More on my allergy to Robert Boice and the Boiceans

It is the condescending tone, the supposition that one has no experience writing, and the assumption that one does not like to write; most of all it is the insistence that all you need is discipline. Nicole and Maggie claim that if you do not need the basic advice Boice gives, you should be able to simply say you already know those things. They do not realize that if you say that the Boiceans will hit you over the head, because only Boice can know those things. They will say you are arrogant to think you could know those things, and infantile to imagine your difficulty could lie elsewhere.

This is why I so dislike Boice and the Boiceans. I see them as violent and dangerous people, and I have quite violent feelings about them in return. Were I truly Mictlantecuhtli I would hunt them down and sacrifice them on a pyramid.

What irritates me the most about the Boiceans I have known is how they dared to go on at me in this vein. I am interested in different writing problems — content, analysis, style. They are stuck on the question of whether one can start writing at all.

Being a captive audience who is preached at and condescended to, and whose actually more advanced ideas are misidentified as immature or naïve. I dislike the Boiceans the way I dislike the Reeducators and as I say, I would sacrifice them on a pyramid if I could. Being a captive audience who is preached at and condescended to, and whose actually more advanced ideas are misidentified as immature or naïve appears to be one of my root traumas.


3 thoughts on “More on my allergy to Robert Boice and the Boiceans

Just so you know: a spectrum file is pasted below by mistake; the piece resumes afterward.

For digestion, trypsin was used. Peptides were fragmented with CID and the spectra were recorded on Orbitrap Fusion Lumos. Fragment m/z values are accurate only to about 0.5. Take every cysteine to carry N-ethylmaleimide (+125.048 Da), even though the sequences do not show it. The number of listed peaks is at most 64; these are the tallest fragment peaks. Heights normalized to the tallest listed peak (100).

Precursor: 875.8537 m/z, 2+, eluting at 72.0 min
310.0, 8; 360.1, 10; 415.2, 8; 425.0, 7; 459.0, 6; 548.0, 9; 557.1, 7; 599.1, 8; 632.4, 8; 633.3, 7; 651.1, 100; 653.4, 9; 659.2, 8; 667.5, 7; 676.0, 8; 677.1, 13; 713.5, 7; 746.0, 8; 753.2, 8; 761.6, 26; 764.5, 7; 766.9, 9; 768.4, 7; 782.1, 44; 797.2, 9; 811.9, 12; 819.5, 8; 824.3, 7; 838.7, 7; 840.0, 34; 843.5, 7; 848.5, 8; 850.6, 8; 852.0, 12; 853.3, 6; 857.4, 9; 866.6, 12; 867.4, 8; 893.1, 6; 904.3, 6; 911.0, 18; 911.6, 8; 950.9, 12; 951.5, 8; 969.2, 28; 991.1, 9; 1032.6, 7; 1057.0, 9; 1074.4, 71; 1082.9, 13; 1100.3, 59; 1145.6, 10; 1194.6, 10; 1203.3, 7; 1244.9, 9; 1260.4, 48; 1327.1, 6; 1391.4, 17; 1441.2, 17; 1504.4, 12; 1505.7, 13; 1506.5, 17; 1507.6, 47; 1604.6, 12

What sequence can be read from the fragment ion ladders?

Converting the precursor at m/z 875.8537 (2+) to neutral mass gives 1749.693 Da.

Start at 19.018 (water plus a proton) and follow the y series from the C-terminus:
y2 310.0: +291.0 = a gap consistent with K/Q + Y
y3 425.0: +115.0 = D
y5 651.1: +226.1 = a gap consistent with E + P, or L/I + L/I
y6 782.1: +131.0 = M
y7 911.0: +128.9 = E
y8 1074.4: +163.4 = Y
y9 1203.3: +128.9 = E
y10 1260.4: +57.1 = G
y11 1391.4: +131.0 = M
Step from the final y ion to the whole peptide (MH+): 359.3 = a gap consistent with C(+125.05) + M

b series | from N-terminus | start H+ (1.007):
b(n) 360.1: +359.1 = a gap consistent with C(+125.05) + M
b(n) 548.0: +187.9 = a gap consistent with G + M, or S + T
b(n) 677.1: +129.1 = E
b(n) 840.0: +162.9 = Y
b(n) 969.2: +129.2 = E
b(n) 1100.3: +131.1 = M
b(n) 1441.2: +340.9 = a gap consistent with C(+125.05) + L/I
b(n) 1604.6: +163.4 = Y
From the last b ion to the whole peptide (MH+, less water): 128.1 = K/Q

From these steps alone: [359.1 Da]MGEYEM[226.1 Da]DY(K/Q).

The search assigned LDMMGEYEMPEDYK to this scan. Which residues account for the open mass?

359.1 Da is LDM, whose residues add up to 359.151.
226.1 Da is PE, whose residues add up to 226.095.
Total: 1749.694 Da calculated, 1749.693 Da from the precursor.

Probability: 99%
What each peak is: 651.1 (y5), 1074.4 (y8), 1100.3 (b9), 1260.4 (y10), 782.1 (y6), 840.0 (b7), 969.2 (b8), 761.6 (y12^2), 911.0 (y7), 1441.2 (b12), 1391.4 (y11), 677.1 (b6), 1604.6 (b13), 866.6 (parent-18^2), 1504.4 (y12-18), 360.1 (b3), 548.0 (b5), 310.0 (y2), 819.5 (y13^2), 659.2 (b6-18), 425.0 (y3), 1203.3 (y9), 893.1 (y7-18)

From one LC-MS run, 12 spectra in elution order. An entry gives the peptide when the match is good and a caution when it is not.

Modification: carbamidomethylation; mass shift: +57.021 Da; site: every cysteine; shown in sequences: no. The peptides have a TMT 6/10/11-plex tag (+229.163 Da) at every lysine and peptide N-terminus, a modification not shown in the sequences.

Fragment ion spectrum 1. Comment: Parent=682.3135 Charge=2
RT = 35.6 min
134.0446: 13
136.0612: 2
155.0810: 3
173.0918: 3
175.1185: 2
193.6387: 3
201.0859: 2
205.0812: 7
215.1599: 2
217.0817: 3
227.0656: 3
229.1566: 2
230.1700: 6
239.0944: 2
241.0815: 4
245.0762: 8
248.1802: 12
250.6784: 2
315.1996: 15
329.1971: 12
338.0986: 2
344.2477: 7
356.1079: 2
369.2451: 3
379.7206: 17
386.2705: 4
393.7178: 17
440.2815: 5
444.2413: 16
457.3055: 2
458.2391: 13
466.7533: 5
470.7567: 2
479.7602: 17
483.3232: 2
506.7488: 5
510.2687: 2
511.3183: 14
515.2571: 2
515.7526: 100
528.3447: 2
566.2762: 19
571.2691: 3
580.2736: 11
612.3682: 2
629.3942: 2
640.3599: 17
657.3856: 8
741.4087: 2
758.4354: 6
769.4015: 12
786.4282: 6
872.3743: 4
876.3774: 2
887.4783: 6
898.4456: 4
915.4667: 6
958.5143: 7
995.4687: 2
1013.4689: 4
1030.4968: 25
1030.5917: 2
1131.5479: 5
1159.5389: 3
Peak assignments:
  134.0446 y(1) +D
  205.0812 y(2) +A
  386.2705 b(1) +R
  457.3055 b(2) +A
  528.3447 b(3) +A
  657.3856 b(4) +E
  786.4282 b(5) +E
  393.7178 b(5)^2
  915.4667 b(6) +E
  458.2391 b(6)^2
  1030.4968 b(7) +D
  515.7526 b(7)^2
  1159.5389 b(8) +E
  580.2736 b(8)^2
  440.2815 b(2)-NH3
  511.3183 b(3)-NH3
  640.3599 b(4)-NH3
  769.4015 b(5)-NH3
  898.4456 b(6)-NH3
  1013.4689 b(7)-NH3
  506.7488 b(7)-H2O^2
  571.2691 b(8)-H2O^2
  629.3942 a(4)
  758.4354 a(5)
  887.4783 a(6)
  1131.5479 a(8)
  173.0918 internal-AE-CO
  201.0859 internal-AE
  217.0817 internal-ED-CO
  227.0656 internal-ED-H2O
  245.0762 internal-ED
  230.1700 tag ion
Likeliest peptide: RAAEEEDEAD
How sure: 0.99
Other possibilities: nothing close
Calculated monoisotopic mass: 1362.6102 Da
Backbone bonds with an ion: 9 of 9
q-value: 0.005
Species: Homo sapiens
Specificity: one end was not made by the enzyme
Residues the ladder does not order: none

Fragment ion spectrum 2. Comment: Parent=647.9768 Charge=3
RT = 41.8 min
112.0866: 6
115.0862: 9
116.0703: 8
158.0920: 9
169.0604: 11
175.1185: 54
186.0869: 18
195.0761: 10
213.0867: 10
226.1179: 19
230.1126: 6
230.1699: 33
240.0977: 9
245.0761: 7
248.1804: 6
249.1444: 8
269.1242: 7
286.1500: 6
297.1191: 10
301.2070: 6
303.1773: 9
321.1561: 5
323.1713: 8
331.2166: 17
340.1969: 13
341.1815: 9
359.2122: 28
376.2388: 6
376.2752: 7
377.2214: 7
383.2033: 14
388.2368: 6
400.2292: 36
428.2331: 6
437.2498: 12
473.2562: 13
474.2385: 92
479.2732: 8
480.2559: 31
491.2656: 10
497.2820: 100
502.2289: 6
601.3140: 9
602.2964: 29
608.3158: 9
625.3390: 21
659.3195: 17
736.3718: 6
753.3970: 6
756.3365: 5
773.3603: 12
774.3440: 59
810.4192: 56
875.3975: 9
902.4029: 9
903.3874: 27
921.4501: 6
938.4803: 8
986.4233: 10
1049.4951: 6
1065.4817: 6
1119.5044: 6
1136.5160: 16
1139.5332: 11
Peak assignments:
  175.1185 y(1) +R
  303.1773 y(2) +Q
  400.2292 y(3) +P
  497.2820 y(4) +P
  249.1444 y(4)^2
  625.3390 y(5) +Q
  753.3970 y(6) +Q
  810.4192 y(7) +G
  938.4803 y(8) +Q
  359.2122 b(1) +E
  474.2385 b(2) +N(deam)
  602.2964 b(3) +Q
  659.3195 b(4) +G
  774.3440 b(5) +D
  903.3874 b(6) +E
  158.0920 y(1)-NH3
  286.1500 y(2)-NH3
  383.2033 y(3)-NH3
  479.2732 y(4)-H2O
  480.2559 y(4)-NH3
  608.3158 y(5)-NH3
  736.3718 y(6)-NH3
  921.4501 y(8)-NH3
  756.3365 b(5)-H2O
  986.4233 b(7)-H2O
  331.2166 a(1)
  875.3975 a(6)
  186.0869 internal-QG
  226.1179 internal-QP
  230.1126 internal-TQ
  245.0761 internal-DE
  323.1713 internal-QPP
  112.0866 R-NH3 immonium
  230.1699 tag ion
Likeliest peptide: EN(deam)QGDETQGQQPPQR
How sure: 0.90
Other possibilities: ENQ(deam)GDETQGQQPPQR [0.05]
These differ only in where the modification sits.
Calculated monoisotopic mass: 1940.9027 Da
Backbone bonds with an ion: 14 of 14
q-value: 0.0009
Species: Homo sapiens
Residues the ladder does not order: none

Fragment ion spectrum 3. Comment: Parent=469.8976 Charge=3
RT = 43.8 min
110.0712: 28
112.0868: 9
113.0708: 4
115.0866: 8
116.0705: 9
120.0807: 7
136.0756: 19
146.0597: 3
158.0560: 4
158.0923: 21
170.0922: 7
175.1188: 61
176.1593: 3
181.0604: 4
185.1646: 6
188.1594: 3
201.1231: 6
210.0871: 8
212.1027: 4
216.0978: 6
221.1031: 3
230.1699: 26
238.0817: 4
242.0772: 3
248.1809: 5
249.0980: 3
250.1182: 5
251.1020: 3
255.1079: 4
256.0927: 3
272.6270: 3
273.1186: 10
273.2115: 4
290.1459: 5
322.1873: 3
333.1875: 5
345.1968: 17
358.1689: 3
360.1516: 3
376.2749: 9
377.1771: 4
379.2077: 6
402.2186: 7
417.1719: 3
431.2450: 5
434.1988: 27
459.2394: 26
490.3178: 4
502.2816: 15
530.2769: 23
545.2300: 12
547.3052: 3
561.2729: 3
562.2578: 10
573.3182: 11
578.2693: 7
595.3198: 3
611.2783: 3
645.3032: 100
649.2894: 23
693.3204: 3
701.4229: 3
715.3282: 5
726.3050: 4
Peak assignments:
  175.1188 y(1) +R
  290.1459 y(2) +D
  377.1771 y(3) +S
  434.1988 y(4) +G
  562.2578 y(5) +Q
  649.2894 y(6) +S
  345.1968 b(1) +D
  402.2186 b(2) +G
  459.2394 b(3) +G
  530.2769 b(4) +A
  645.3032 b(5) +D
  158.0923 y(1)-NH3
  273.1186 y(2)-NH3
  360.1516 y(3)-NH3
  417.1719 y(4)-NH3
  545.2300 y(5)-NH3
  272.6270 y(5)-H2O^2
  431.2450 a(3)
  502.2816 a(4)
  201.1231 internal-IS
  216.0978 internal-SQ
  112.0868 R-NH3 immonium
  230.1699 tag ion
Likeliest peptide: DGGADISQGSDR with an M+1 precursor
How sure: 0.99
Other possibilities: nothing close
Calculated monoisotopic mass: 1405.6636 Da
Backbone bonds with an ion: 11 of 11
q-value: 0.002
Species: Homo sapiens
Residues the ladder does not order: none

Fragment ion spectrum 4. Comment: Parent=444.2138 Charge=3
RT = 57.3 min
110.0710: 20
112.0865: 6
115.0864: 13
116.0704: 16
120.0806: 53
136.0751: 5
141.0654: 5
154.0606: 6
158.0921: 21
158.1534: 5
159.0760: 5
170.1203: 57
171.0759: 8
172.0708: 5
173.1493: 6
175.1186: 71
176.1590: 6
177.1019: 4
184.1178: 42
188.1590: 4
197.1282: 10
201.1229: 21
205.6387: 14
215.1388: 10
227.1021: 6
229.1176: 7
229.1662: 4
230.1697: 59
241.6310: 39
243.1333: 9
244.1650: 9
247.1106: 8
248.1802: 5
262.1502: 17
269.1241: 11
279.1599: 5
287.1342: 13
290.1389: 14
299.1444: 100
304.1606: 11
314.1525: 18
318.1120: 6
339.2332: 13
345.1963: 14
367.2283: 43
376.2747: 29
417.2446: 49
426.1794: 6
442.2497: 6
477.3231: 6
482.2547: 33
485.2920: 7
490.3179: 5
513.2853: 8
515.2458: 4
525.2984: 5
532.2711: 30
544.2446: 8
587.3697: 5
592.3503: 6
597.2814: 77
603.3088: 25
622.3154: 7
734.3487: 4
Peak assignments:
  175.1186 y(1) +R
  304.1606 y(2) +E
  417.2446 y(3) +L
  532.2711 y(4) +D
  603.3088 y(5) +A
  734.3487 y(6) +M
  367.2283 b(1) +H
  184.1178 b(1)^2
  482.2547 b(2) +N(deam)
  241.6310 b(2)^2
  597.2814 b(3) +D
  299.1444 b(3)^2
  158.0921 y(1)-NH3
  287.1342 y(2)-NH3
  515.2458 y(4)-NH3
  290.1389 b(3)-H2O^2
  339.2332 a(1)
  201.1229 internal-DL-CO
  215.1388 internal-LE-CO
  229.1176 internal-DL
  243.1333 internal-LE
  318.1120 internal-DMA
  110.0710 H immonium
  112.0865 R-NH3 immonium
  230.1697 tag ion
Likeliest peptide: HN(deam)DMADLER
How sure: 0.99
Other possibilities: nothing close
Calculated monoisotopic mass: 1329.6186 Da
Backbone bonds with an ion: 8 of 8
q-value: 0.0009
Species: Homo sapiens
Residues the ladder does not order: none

1. I so agree! Maybe the Boicean approach works for some, but the assumption that most writers have a deep psychological problem that needs to be fixed–like it’s an addiction (either to writing or not-writing)–is not what I want to read when I’m thinking about my writing. In addition, his book isn’t well written. That might be shallow of me to say….

    1. Like it’s an addiction … yes … or like you are a dog being trained. Perhaps I am unusual since I have studied so many foreign languages and comparatively speaking, a lot of math; you just have to work regularly on those and I have tended to extend this to writing as well.

      I just realized something else: my parents both overeat and then diet, and one of the great things about being a grownup is not having the alienation from food and the body they seem to experience. The Boice book reminds me of diet books and this may be one of the reasons I react against it so viscerally. It’s like reading instructions on how not to be eating disordered by someone who still is, or on how not to drink too much by someone who barely resists major drinking.

      1. Also — I am just allergic to self help talk as opposed to actual professional discussions. That is the other important distinction: self help vs. real psychology, self help vs. real discussions of one’s work and workplace, self help instead of whatever the real thing would be for a given context. (I don’t know why I make an exception for Neil Fiore, but I do. Maybe it is just that I knew his ideas and I knew the Compleat Academic and I had my ideas and my training, and more basics seemed excessive when I wanted more advanced advice.)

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